When I saw this magazine cover, I did a double-take:
At a glance I didn’t think that was Black Hair. Seems like a good time to bring up the old schoolyard debate point: Black is not a color.
In many quarters, such as the those administered under the rules of the Chicago Manual of Style, black is a color, which means it’s not capitalized:
8.39 Color. Common designations of ethnic groups by color are usually lowercased unless a particular publisher or author prefers otherwise… (black people; blacks; people of color; white people; whites)
That rule, from the 16th edition, is progress from the 15th, which said “capitalization may be appropriate if the writer strongly prefers it” (8.43, emphasis added). Under that older provision in 1996, the journal Signs required that I add a footnote in my first journal publication, which read, “I … capitalize Black to signify its reference to a people rather than a color or a ‘race.’”
Most media do not capitalize Black or White. The Associated Press Stylebook reads:
black Acceptable for a person of the black race. African-American is acceptable for an American black person of African descent. (Use Negro only in names of organizations or in quotations.) Do not use colored as a synonym.
So, for example:
Trayvon Martin was shot and killed by a crime watch volunteer in a gated community in Sanford, Fla., in February 2012. The death of the unarmed black teenager and the decision of the local police not to bring charges against the volunteer, George Zimmerman, 28, set off a national outcry…
Sociology journals are inconsistent. For example, the American Sociological Review goes both ways (e.g., this 2010 presidential address used uncapitalized black, while our 2007 article’s capitalization sailed through without objection). On the other hand, some sociology journals follow the more progressive APA Style, in which Black is capitalized (as is White).
In the wider American world – at least as measured by Google Books ngrams – the uncapitalized version is leading by about 3-to-1.
(Black by itself wouldn’t work, so I added “people.” The pattern is the same if you use “community” instead.)
The Census Bureau capitalizes, as in this report on the 2010 Census:
“Black or African American” refers to a person having origins in any of the Black racial groups of Africa. It includes people who indicated their race(s) as “Black, African Am., or Negro” or reported entries such as African American, Kenyan, Nigerian, or Haitian.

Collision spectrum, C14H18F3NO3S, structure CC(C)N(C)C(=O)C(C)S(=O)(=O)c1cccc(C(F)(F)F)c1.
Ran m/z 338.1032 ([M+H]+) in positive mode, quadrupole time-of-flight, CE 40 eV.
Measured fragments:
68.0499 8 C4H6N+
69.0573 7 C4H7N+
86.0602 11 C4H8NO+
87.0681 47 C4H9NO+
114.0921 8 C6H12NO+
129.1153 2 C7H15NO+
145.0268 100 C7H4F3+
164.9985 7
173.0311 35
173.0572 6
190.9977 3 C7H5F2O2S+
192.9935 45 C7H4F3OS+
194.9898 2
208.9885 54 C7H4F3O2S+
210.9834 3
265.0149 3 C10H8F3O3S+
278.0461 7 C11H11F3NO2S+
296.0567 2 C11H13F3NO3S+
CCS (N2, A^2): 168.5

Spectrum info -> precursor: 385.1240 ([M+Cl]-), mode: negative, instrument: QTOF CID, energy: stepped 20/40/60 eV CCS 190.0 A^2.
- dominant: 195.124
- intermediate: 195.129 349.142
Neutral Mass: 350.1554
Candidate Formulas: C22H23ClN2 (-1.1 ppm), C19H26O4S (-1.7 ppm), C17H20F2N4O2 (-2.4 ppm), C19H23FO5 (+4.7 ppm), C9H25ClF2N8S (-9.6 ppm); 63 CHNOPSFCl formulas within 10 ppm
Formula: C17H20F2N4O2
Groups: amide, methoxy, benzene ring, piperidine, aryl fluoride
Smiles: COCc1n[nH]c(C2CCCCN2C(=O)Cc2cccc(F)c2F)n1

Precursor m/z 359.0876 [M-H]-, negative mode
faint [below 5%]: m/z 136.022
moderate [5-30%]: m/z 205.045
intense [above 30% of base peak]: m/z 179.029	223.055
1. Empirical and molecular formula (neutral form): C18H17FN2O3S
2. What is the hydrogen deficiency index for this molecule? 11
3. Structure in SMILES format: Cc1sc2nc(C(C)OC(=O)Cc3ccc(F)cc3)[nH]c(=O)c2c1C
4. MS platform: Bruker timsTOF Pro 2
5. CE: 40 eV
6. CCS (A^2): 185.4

That usage differs from the Office of Management and Budget directive, from which that language is drawn: “…any of the black racial groups of Africa,” without capitalization. That Census practice of capitalizing seems to have started between 1990 and 1995. (Others, like the Department of Education, have their own rules, which specify that racial designations should be capitalized.)
Finally, African American is not going to get us out of this. It is not appropriate when the subject really is race rather than ethnicity. I feel for this poor research subject in a Census cognitive interview:
She is an immigrant to the US from Africa. However, roughly six generations ago her ancestors were from India. She lived in an Indian community in Africa prior to immigrating to the United States. She answered “no” to … “Black or African American” because she was from an African country, but of Indian origin. She answered “yes” to the Asian question and “yes” to Asian Indian. She also reported ‘some other race’ by saying “African, not African American, African from Africa, Asian African.”
Anyway, Black and White are racial terms. They are a social construction and not a biological classification. We use them socially. Whether or not that’s OK, I think it’s better to capitalize them at least.
P.S. If your organization or publication has its own way – or I’ve misrepresented a practice you know better than I do – please let us know.